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"How (hardware) texture compression works" is a large topic. Hopefully I can provide some insights without duplicating the content of Nathan's answer. Requirements Texture compression typically differs from 'standard' image compression techniques e.g. JPEG/PNG in four main ways, as outlined in Beers et al's Rendering from Compressed Textures: Decoding ...


27

As Simon's comment alluded to, one major difference between hardware texture compression and other commonly used image compression is that the former does not use entropy coding. Entropy coding is the use of shorter bit-strings to represent commonly-occurring or repeating patterns in the source data—as seen in container formats like ZIP, many common ...


9

JPEG compression involves three main steps: Chroma subsampling. The image is converted from RGB into YCbCr color space, in which the luma or brightness (Y) is stored separately from the chroma or color components, Cb and Cr. The Y component is kept at full resolution, but Cb and Cr are downsampled, typically to half resolution on each axis. This exploits ...


7

The short answer is "no", for reasons covered in Alvy Ray Smith's memo, Gamma Correction. Gamma is not about nonlinearity in human perception, it's about nonlinearity in display devices (and, I suppose, acquisition devices too).


4

One issue is "chroma subsampling". The image data of a JPEG is not stored in packed RGB but YCbCr as 3 seperate planes. The Cr and Cb channels contain colour information and the Y channel is luminance. In JPEG it is common to use a lower resolution Cr/Cb channel, typically at half the resolution of the Y channel, this is know as 422 Chroma subsampling (...


4

Because memory bandwidth is not free. No matter how much RAM you have, it takes less time to read 1024 bytes than it does to read 1024 KB. Compressed textures, relative to 32-bpp, can offer compression ratios of 4:1 or better. That's at least one quarter of the memory bandwidth costs of fetching the texture. If your rendering uses lots of textures, ...


3

After looking into this for a while, I found out a couple of things: You cannot avoid a memcpy: You cannot write directly into texture storage allocated for a compressed texture using only OpenGL API calls. This means that you cannot avoid the call to glCompressedTexImage2D with a bound PBO. That being said, you may be able to use a 16-bit RGBA texture and ...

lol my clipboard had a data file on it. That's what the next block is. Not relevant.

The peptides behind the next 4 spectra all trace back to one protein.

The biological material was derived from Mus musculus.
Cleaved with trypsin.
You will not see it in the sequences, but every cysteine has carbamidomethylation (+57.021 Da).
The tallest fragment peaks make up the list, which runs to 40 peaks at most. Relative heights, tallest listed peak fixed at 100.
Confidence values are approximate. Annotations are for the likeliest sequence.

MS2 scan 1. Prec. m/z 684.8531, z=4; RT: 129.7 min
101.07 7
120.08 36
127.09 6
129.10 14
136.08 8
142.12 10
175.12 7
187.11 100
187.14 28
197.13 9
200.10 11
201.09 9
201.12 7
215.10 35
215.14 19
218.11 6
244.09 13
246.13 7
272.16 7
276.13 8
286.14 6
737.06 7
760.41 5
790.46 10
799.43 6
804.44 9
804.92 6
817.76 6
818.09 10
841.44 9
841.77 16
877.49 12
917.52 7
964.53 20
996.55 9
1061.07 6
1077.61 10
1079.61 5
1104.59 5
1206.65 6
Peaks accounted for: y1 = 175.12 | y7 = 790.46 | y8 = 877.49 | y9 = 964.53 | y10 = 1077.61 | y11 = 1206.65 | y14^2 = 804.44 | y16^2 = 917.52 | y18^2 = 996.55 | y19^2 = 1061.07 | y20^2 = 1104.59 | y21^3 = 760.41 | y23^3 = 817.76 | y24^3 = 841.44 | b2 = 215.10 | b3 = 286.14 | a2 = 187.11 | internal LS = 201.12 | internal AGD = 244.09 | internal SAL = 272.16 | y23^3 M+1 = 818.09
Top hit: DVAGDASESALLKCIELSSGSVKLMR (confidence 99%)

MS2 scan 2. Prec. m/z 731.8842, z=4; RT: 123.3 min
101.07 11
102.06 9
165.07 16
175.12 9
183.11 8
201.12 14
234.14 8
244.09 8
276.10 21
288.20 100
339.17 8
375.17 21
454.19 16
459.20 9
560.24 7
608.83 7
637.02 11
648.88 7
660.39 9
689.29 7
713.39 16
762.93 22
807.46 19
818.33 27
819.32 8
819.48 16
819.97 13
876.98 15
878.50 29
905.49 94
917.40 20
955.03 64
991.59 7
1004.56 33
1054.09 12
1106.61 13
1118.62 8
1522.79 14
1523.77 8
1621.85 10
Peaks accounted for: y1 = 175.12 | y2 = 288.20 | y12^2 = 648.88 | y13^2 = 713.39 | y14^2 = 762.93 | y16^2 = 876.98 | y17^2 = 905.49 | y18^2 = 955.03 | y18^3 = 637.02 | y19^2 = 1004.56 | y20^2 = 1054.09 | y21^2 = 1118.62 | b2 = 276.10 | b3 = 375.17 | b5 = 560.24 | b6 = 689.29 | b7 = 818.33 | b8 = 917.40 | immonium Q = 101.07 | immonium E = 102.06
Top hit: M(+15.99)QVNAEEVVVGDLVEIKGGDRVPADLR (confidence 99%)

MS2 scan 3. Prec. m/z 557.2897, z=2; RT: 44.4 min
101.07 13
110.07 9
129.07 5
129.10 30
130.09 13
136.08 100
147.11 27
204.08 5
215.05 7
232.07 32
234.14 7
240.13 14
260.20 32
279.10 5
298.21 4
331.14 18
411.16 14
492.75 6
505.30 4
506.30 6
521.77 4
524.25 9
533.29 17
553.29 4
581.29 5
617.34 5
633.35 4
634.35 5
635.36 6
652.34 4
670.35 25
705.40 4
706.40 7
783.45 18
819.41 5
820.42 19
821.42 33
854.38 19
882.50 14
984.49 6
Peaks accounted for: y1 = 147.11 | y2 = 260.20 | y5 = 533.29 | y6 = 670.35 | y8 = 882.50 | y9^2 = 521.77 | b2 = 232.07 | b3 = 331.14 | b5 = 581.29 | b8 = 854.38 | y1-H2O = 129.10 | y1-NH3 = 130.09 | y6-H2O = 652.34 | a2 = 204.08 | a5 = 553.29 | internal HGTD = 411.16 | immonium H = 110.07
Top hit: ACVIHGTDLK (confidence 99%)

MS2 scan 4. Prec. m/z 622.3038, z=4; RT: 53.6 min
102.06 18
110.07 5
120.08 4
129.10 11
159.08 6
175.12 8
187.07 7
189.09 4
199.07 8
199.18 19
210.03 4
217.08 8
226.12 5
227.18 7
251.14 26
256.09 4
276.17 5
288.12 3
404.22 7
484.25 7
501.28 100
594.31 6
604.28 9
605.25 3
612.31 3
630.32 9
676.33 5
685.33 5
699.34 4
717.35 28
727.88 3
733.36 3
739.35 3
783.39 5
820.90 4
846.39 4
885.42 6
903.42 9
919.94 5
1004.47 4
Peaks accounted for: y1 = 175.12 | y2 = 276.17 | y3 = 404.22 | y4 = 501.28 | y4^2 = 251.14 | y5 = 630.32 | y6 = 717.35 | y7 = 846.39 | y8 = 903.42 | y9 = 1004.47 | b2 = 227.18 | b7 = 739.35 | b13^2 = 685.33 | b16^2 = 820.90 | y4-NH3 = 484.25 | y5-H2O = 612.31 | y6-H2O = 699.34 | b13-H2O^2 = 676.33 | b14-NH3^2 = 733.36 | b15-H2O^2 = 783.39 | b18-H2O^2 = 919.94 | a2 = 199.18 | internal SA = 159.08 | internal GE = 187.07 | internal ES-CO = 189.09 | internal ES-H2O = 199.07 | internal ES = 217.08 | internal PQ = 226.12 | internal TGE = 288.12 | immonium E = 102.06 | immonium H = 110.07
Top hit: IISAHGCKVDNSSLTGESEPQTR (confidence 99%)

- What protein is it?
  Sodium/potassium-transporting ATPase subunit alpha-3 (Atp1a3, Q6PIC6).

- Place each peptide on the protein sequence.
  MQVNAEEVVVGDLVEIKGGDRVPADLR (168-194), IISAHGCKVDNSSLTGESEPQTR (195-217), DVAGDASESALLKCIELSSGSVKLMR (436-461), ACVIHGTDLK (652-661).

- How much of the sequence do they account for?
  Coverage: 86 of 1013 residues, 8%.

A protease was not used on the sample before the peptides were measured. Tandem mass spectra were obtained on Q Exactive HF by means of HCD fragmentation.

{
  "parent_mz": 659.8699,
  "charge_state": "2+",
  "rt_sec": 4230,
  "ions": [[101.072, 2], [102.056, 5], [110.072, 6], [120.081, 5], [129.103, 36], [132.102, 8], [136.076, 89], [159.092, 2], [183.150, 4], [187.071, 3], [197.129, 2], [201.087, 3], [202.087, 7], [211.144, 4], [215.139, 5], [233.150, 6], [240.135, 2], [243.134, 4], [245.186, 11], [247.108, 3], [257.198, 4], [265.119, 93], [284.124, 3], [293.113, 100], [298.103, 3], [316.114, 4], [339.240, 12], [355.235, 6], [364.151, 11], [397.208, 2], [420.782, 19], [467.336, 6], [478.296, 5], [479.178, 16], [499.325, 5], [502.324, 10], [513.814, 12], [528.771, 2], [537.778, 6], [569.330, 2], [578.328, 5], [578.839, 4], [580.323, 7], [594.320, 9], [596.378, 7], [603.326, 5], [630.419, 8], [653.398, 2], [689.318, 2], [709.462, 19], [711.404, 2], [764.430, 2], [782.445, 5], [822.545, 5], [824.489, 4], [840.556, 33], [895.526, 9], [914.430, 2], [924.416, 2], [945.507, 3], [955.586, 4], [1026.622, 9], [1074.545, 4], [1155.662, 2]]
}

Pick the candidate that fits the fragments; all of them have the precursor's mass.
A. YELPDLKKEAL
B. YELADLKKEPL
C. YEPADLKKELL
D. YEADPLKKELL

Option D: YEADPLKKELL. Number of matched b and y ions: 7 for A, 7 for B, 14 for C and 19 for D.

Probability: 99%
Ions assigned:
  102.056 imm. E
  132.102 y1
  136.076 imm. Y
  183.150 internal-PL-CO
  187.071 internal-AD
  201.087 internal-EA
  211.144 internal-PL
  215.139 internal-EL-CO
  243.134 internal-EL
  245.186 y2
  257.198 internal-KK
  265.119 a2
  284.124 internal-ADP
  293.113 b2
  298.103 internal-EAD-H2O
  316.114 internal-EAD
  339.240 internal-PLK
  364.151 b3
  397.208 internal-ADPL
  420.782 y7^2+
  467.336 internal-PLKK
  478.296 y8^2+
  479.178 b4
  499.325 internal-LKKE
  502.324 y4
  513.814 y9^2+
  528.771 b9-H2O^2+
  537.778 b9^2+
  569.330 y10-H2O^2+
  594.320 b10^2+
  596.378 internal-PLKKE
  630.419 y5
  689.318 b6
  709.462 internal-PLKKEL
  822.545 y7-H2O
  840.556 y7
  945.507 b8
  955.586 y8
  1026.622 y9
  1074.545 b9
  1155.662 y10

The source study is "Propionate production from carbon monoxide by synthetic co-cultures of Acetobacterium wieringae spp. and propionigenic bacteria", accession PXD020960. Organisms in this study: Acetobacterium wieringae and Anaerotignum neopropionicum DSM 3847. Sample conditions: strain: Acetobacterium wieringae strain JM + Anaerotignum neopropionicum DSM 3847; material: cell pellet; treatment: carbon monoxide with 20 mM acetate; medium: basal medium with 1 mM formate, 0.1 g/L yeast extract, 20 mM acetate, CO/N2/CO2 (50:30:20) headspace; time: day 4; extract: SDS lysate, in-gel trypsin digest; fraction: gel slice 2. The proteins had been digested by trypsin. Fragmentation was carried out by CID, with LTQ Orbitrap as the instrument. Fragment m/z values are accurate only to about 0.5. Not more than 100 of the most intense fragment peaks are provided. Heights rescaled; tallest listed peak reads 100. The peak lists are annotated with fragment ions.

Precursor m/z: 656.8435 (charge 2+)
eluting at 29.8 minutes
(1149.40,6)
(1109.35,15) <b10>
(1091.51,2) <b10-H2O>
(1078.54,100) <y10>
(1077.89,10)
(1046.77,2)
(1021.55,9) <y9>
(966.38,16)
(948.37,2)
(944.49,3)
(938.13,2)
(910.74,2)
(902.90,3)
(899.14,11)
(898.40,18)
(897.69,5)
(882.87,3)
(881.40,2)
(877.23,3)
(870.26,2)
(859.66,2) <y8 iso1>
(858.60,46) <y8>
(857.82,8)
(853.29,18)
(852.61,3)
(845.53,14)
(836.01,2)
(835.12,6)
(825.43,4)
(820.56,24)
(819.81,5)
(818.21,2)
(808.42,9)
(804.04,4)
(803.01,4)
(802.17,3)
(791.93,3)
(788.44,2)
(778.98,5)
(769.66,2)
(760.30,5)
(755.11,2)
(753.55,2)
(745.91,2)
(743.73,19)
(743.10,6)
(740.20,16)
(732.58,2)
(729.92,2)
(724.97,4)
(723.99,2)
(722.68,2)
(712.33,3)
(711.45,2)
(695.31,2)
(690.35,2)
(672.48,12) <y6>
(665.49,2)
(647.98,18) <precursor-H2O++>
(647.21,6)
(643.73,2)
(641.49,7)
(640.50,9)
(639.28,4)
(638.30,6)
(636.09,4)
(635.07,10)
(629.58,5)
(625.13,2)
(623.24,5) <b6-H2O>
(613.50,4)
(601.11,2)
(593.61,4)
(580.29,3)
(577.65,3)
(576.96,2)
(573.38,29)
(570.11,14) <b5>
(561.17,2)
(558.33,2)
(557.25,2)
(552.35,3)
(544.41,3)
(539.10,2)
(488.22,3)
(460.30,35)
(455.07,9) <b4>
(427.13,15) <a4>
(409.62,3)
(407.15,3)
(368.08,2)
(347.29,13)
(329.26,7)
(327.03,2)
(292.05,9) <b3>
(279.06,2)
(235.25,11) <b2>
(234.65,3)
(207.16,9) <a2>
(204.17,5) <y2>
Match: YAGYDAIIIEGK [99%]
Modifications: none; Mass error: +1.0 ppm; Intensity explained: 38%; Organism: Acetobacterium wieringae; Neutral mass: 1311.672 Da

3

Desktop OpenGL requires implementations to convert pixel data between the internal format of the image and the format you specify in the pixel transfer command. OpenGL ES does not. Indeed, it is so serious about not allowing this that it actually changes the meaning of the parameters to functions like glTexImage*d. In ES, you cannot use sized internal ...


2

GIF animation compressors normally do this automatically, using transparency in a given frame to avoid storing what has not changed from the previous frame. The reason it's not working in your case is that your input is bad. The flat part of the parchment is not really static. It is moving slowly upwards, at a rate of about 1 pixel every 20 frames. Fix your ...


2

Notch's engine most likely works using volume raymarching in a volume field. This means that you shoot rays that move a certain distance and check whether they are inside and object or not. Once they are, they return the position of the colission and some other data. You can either advance rays by a set amount per step until you hit something or refine the ...


2

PNG format is lossless format where for compression the image is first "filtered" and this filtered image is then passed to DEFLATE lossless compression algorithm. The purpose of filtering stage is to make the image more compressible by DEFLATE and current method uses delta-compression from previously decoded pixels. So if your plan is to pre-process the ...


2

According to Wikipedia (insert standard disclaimer RE accuracy): JPEG does not define which color encoding is to be used for images. JFIF defines the color model to be used: either Y for greyscale, or YCbCr as defined by CCIR 601. YCbCr is a non-linear format. As I mentioned earlier, "Video Demystified" states: "YCbCr is the color space originally ...


2

The "modern equivalent" of animated GIFs is... MPEG. Or really, any decent movie compression format. These techniques are designed to spend fewer bits on static areas and more bits on moving ones. And better still, they're designed to be dynamic, allowing motion in any are at any time, rather than only in fixed areas. So just make a short, looping ...


2

Don't store the rasterized image instead store the drawn strokes as vector graphics. Those should compress pretty well. Adding timestamps to each stroke should then be very simple. You can caching the rasterized image during execution to avoid needing to rerender every stroke every frame.


1

First, here is a link to a related topic of the graphic design stack exchange site. Even though the discussion was more focussed around effects on an image with large homogeneous color areas, here are some quotes I think that are relevant for your case: JPEGs are best suited for continuous tone images like photographs or natural artwork; not so well on ...


1

First off, it's worth noting that not all artefacts are regions of the same colour. Artefacts just means structured errors introduced by the compression, as opposed to noise or blurring. JPEG artefacts include flattened colours as you mention, but also edges introduced at block boundaries, and "ringing" around sharp edges in the image. There are two popular ...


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